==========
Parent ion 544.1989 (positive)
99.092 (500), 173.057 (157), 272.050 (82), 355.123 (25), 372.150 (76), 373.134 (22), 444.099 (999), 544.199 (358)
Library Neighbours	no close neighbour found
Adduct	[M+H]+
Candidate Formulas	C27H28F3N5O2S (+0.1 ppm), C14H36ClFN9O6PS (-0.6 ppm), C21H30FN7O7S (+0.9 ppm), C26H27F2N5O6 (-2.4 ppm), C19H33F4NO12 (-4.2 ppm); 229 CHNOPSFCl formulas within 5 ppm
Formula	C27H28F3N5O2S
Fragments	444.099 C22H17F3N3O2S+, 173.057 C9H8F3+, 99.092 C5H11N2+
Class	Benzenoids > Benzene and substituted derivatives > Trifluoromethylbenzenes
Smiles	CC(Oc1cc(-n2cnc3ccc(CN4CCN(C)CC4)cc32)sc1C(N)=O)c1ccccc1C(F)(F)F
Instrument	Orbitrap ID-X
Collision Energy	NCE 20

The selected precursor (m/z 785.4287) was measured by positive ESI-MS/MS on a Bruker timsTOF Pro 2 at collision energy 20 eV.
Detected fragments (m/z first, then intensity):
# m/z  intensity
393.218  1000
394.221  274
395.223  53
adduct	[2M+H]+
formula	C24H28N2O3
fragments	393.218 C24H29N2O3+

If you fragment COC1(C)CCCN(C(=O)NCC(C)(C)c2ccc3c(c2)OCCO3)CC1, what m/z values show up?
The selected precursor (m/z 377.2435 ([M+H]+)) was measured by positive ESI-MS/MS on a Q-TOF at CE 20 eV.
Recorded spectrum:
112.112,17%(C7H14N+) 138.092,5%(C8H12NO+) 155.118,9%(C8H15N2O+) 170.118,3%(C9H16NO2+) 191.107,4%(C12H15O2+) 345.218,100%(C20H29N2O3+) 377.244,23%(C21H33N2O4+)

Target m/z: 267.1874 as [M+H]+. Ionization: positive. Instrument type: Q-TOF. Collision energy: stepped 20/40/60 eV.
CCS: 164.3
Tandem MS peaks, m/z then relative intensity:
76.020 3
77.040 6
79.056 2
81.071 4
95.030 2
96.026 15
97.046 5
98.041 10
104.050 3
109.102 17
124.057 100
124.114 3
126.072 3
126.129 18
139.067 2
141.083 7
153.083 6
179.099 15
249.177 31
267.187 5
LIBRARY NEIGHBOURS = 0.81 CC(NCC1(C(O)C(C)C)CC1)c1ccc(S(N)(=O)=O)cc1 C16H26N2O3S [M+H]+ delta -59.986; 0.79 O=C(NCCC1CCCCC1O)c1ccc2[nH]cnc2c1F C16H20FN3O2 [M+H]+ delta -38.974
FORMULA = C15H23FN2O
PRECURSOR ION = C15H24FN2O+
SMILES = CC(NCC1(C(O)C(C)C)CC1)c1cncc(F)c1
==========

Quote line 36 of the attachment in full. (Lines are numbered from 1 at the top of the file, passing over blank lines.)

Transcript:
104.050 3